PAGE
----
where is Euler’s totient function, which counts the number of positive integers ≤n which are relatively prime to n.
For example, suppose a is relatively prime to 10. Since ϕ(10)=4, Euler’s theorem says that , i.e. the units digit of is always 1.
Here’s how Euler’s theorem comes to life in the RSA algorithm. Note that each step of the algorithm only involves multiplication, which is easy for a computer to perform:
- First, the receiver (say a bank) chooses two large prime numbers p and q. Their product, n=pq, will be half of the public key.
- For the other half of the public key, the receiver calculates ϕ(pq)=(p−1)(q−1) and chooses a number e relatively prime to ϕ(pq). In practice, e is often chosen to have five digits though it can be as small as two digits like 33. e will be the other half of the public key.
- The receiver calculates the modular inverse d of e modulo ϕ(n). In other words, de≡1(mod ϕ(n)). d is the private key.
- The receiver distributes both parts of the public key: n and e. d is kept secret.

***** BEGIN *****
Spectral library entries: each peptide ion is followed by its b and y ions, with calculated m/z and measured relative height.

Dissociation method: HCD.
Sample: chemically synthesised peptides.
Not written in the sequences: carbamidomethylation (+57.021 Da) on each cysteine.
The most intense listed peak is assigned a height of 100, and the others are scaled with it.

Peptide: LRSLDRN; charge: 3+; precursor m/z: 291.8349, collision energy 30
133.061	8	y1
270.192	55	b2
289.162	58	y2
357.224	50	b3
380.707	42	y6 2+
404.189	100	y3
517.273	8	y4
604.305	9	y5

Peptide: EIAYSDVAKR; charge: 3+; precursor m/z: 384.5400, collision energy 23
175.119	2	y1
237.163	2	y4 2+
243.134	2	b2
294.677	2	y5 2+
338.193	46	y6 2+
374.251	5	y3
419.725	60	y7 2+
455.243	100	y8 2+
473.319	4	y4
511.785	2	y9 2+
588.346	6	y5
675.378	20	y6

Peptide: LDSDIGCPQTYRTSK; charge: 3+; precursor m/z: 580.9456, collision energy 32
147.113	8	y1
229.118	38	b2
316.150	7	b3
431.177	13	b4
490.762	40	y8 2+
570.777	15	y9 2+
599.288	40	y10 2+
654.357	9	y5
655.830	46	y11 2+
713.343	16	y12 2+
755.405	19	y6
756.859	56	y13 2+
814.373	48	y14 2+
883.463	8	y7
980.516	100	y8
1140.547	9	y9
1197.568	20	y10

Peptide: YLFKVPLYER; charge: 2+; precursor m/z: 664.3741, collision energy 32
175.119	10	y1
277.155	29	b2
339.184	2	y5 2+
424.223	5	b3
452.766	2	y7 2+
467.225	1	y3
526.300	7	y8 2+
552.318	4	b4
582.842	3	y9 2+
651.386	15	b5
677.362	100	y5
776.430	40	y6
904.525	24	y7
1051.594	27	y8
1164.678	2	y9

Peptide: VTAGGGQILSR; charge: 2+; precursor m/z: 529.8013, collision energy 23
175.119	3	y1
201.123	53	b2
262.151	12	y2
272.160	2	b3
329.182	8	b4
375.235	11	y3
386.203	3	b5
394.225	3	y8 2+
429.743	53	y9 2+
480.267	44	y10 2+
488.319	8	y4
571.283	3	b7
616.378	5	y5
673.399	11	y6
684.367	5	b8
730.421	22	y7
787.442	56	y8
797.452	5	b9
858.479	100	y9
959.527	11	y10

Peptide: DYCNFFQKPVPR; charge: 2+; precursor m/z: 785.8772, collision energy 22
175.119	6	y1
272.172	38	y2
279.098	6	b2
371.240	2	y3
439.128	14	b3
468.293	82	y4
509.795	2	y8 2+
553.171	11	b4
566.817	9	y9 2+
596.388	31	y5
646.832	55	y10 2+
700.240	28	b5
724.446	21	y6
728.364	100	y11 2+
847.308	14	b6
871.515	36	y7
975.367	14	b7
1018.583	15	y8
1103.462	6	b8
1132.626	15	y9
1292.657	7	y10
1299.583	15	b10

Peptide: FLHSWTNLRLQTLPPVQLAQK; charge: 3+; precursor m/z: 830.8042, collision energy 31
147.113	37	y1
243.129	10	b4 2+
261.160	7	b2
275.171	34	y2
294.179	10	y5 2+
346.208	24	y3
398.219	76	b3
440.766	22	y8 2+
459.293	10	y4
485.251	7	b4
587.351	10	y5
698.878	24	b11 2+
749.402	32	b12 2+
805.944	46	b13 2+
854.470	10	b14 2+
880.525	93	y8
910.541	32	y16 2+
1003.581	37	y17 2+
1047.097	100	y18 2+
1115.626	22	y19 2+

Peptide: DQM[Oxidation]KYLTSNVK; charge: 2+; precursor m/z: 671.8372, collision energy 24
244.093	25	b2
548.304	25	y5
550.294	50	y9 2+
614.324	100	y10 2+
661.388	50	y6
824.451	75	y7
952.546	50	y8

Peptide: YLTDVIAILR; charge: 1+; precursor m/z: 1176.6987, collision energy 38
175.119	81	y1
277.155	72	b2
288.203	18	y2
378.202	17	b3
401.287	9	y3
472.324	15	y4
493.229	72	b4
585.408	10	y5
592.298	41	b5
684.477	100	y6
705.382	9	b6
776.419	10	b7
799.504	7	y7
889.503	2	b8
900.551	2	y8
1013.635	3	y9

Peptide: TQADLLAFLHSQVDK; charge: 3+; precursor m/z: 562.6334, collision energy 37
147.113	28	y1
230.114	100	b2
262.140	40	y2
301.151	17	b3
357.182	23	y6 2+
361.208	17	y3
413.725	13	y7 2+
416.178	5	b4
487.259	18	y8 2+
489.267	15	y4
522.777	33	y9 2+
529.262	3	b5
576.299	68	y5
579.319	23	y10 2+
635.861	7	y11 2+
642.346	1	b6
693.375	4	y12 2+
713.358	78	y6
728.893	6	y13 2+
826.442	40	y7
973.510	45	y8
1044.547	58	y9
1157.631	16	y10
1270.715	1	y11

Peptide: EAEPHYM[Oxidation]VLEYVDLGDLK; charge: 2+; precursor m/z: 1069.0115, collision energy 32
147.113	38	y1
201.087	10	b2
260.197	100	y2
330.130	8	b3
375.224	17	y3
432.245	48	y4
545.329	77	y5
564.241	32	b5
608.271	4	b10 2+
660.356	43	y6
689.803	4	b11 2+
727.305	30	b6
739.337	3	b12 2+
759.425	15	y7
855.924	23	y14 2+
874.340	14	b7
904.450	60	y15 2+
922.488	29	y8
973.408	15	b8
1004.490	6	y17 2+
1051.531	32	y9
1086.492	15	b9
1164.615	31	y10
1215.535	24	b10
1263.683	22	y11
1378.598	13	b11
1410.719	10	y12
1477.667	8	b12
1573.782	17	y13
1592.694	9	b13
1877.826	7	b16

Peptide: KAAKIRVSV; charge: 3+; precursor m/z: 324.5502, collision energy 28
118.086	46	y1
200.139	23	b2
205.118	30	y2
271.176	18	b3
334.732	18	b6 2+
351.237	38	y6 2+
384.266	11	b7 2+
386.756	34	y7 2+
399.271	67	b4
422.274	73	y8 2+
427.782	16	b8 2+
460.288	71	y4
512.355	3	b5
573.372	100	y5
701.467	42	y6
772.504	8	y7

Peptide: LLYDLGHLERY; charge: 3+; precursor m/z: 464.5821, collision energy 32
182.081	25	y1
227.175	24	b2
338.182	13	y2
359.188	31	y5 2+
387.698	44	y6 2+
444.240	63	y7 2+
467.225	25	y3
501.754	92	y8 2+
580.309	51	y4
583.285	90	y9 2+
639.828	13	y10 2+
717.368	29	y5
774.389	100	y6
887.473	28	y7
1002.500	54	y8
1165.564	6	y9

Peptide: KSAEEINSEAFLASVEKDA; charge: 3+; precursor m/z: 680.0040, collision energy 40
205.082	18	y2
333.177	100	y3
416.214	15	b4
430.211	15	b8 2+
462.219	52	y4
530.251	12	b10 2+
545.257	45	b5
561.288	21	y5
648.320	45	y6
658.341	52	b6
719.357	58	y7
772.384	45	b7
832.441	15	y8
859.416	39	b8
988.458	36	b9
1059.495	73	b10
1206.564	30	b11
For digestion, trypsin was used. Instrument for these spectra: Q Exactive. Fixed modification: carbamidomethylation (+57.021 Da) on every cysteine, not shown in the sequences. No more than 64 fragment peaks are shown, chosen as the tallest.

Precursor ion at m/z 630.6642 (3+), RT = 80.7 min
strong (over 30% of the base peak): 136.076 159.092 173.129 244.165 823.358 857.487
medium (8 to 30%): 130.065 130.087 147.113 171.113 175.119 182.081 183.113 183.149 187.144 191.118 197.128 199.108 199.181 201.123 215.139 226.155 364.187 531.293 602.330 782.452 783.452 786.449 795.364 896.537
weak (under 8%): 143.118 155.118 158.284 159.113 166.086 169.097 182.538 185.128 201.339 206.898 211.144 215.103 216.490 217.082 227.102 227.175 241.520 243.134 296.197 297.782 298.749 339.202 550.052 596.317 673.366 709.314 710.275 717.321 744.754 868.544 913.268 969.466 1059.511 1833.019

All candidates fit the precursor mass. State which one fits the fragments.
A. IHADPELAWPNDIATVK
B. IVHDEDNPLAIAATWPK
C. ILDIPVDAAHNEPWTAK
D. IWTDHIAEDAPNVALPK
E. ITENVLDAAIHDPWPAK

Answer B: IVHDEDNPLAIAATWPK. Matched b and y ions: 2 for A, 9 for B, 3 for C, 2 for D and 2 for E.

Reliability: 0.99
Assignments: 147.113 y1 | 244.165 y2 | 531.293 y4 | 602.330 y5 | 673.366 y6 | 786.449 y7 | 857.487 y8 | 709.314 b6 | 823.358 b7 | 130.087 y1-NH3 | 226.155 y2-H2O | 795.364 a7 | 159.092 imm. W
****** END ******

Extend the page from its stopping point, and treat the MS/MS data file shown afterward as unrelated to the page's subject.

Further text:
Because d is linked to ϕ(pq)=(p−1)(q−1), which involves the prime factors of a potentially very large prime product, the RSA system is virtually impregnable.
The RSA algorithm is a marvelous demonstration of the “unreasonable effectiveness of pure mathematics”. Few people care about prime numbers such as 2, 3, 5, 7, 11, 13 etc. But thanks to the insights of three brilliant mathematicians who lived between the 17th and 19th centuries: Leonhard Euler, Pierre de Fermat and Carl Friedrich Gauss, seemingly “useless” prime numbers became the cornerstone one of the most high-profile applications of abstract mathematics of our time.
Coming up next: The strange world of elliptic curves cryptography.
This post, including the graphic above post draws heavily on the following source: https://brilliant.org/wiki/rsa-encryption/ which provides more details of the RSA algorithm.